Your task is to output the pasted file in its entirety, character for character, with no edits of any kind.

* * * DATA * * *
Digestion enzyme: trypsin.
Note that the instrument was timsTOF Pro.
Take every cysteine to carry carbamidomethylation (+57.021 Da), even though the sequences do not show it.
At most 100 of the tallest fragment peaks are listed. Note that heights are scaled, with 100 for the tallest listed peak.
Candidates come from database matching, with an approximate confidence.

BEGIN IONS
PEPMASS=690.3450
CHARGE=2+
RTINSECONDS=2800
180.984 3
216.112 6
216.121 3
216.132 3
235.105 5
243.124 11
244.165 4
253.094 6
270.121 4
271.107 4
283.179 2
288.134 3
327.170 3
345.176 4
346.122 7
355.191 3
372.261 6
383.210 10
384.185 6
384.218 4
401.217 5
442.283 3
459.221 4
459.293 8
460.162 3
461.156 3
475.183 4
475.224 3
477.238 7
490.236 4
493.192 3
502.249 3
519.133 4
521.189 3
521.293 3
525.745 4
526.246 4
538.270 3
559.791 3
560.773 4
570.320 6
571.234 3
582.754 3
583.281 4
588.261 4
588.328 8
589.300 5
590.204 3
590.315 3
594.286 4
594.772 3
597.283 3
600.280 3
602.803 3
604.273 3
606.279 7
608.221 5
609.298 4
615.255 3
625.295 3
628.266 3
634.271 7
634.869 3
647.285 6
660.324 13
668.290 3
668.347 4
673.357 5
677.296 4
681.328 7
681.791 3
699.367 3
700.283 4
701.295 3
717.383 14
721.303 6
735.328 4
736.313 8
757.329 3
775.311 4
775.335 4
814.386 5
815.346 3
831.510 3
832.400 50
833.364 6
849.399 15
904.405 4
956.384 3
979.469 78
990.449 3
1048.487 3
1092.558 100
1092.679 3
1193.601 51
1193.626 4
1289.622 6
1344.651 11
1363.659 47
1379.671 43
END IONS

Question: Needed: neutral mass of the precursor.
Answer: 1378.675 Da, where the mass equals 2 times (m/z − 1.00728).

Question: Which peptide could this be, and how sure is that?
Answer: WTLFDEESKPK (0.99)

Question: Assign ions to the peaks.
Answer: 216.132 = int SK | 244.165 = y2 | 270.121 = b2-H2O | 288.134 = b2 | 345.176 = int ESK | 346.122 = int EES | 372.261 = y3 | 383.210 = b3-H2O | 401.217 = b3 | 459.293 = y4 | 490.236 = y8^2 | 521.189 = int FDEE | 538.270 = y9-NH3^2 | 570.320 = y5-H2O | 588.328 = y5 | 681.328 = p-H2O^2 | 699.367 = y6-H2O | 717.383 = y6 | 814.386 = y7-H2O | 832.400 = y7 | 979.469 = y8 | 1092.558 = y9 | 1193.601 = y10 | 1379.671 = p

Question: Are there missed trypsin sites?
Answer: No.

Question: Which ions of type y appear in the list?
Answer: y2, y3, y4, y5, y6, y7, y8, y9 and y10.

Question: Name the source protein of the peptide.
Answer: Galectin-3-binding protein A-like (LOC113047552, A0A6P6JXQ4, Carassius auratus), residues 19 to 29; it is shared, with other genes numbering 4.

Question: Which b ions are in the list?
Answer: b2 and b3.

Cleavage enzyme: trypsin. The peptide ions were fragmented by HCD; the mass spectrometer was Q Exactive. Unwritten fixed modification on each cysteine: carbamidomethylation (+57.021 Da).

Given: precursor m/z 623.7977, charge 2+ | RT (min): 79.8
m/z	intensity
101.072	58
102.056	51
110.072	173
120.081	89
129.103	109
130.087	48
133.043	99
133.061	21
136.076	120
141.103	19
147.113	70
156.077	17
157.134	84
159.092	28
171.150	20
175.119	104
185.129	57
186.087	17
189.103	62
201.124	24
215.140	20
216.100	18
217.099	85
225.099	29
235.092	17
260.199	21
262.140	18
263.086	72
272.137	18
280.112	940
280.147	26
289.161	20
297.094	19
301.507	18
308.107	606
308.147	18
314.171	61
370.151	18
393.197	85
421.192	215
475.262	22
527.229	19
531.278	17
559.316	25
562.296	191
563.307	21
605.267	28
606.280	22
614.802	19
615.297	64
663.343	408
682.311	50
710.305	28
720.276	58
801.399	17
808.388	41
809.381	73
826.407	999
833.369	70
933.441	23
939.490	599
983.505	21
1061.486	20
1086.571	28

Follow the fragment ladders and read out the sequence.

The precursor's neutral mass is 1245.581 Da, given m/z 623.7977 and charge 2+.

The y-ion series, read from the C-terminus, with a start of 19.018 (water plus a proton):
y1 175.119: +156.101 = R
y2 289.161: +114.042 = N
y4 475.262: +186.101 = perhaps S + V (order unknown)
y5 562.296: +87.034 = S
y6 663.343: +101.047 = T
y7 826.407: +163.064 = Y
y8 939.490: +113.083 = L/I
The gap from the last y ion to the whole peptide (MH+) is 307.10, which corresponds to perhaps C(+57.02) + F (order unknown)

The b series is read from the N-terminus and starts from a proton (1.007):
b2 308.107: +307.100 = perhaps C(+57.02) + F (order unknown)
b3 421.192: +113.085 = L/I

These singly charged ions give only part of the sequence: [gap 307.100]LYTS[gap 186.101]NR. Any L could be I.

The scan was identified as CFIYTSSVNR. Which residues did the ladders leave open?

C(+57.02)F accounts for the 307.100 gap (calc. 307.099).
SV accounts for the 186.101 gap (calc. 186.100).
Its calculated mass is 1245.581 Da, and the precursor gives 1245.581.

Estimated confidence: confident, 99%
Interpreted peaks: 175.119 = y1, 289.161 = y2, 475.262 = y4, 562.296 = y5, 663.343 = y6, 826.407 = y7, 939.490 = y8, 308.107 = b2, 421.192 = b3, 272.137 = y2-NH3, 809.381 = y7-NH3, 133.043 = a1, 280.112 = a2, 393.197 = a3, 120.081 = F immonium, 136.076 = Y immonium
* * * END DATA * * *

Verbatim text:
Digestion enzyme: trypsin.
Note that the instrument was timsTOF Pro.
Take every cysteine to carry carbamidomethylation (+57.021 Da), even though the sequences do not show it.
At most 100 of the tallest fragment peaks are listed. Note that heights are scaled, with 100 for the tallest listed peak.
Candidates come from database matching, with an approximate confidence.

BEGIN IONS
PEPMASS=690.3450
CHARGE=2+
RTINSECONDS=2800
180.984 3
216.112 6
216.121 3
216.132 3
235.105 5
243.124 11
244.165 4
253.094 6
270.121 4
271.107 4
283.179 2
288.134 3
327.170 3
345.176 4
346.122 7
355.191 3
372.261 6
383.210 10
384.185 6
384.218 4
401.217 5
442.283 3
459.221 4
459.293 8
460.162 3
461.156 3
475.183 4
475.224 3
477.238 7
490.236 4
493.192 3
502.249 3
519.133 4
521.189 3
521.293 3
525.745 4
526.246 4
538.270 3
559.791 3
560.773 4
570.320 6
571.234 3
582.754 3
583.281 4
588.261 4
588.328 8
589.300 5
590.204 3
590.315 3
594.286 4
594.772 3
597.283 3
600.280 3
602.803 3
604.273 3
606.279 7
608.221 5
609.298 4
615.255 3
625.295 3
628.266 3
634.271 7
634.869 3
647.285 6
660.324 13
668.290 3
668.347 4
673.357 5
677.296 4
681.328 7
681.791 3
699.367 3
700.283 4
701.295 3
717.383 14
721.303 6
735.328 4
736.313 8
757.329 3
775.311 4
775.335 4
814.386 5
815.346 3
831.510 3
832.400 50
833.364 6
849.399 15
904.405 4
956.384 3
979.469 78
990.449 3
1048.487 3
1092.558 100
1092.679 3
1193.601 51
1193.626 4
1289.622 6
1344.651 11
1363.659 47
1379.671 43
END IONS

Question: Needed: neutral mass of the precursor.
Answer: 1378.675 Da, where the mass equals 2 times (m/z − 1.00728).

Question: Which peptide could this be, and how sure is that?
Answer: WTLFDEESKPK (0.99)

Question: Assign ions to the peaks.
Answer: 216.132 = int SK | 244.165 = y2 | 270.121 = b2-H2O | 288.134 = b2 | 345.176 = int ESK | 346.122 = int EES | 372.261 = y3 | 383.210 = b3-H2O | 401.217 = b3 | 459.293 = y4 | 490.236 = y8^2 | 521.189 = int FDEE | 538.270 = y9-NH3^2 | 570.320 = y5-H2O | 588.328 = y5 | 681.328 = p-H2O^2 | 699.367 = y6-H2O | 717.383 = y6 | 814.386 = y7-H2O | 832.400 = y7 | 979.469 = y8 | 1092.558 = y9 | 1193.601 = y10 | 1379.671 = p

Question: Are there missed trypsin sites?
Answer: No.

Question: Which ions of type y appear in the list?
Answer: y2, y3, y4, y5, y6, y7, y8, y9 and y10.

Question: Name the source protein of the peptide.
Answer: Galectin-3-binding protein A-like (LOC113047552, A0A6P6JXQ4, Carassius auratus), residues 19 to 29; it is shared, with other genes numbering 4.

Question: Which b ions are in the list?
Answer: b2 and b3.

Cleavage enzyme: trypsin. The peptide ions were fragmented by HCD; the mass spectrometer was Q Exactive. Unwritten fixed modification on each cysteine: carbamidomethylation (+57.021 Da).

Given: precursor m/z 623.7977, charge 2+ | RT (min): 79.8
m/z	intensity
101.072	58
102.056	51
110.072	173
120.081	89
129.103	109
130.087	48
133.043	99
133.061	21
136.076	120
141.103	19
147.113	70
156.077	17
157.134	84
159.092	28
171.150	20
175.119	104
185.129	57
186.087	17
189.103	62
201.124	24
215.140	20
216.100	18
217.099	85
225.099	29
235.092	17
260.199	21
262.140	18
263.086	72
272.137	18
280.112	940
280.147	26
289.161	20
297.094	19
301.507	18
308.107	606
308.147	18
314.171	61
370.151	18
393.197	85
421.192	215
475.262	22
527.229	19
531.278	17
559.316	25
562.296	191
563.307	21
605.267	28
606.280	22
614.802	19
615.297	64
663.343	408
682.311	50
710.305	28
720.276	58
801.399	17
808.388	41
809.381	73
826.407	999
833.369	70
933.441	23
939.490	599
983.505	21
1061.486	20
1086.571	28

Follow the fragment ladders and read out the sequence.

The precursor's neutral mass is 1245.581 Da, given m/z 623.7977 and charge 2+.

The y-ion series, read from the C-terminus, with a start of 19.018 (water plus a proton):
y1 175.119: +156.101 = R
y2 289.161: +114.042 = N
y4 475.262: +186.101 = perhaps S + V (order unknown)
y5 562.296: +87.034 = S
y6 663.343: +101.047 = T
y7 826.407: +163.064 = Y
y8 939.490: +113.083 = L/I
The gap from the last y ion to the whole peptide (MH+) is 307.10, which corresponds to perhaps C(+57.02) + F (order unknown)

The b series is read from the N-terminus and starts from a proton (1.007):
b2 308.107: +307.100 = perhaps C(+57.02) + F (order unknown)
b3 421.192: +113.085 = L/I

These singly charged ions give only part of the sequence: [gap 307.100]LYTS[gap 186.101]NR. Any L could be I.

The scan was identified as CFIYTSSVNR. Which residues did the ladders leave open?

C(+57.02)F accounts for the 307.100 gap (calc. 307.099).
SV accounts for the 186.101 gap (calc. 186.100).
Its calculated mass is 1245.581 Da, and the precursor gives 1245.581.

Estimated confidence: confident, 99%
Interpreted peaks: 175.119 = y1, 289.161 = y2, 475.262 = y4, 562.296 = y5, 663.343 = y6, 826.407 = y7, 939.490 = y8, 308.107 = b2, 421.192 = b3, 272.137 = y2-NH3, 809.381 = y7-NH3, 133.043 = a1, 280.112 = a2, 393.197 = a3, 120.081 = F immonium, 136.076 = Y immonium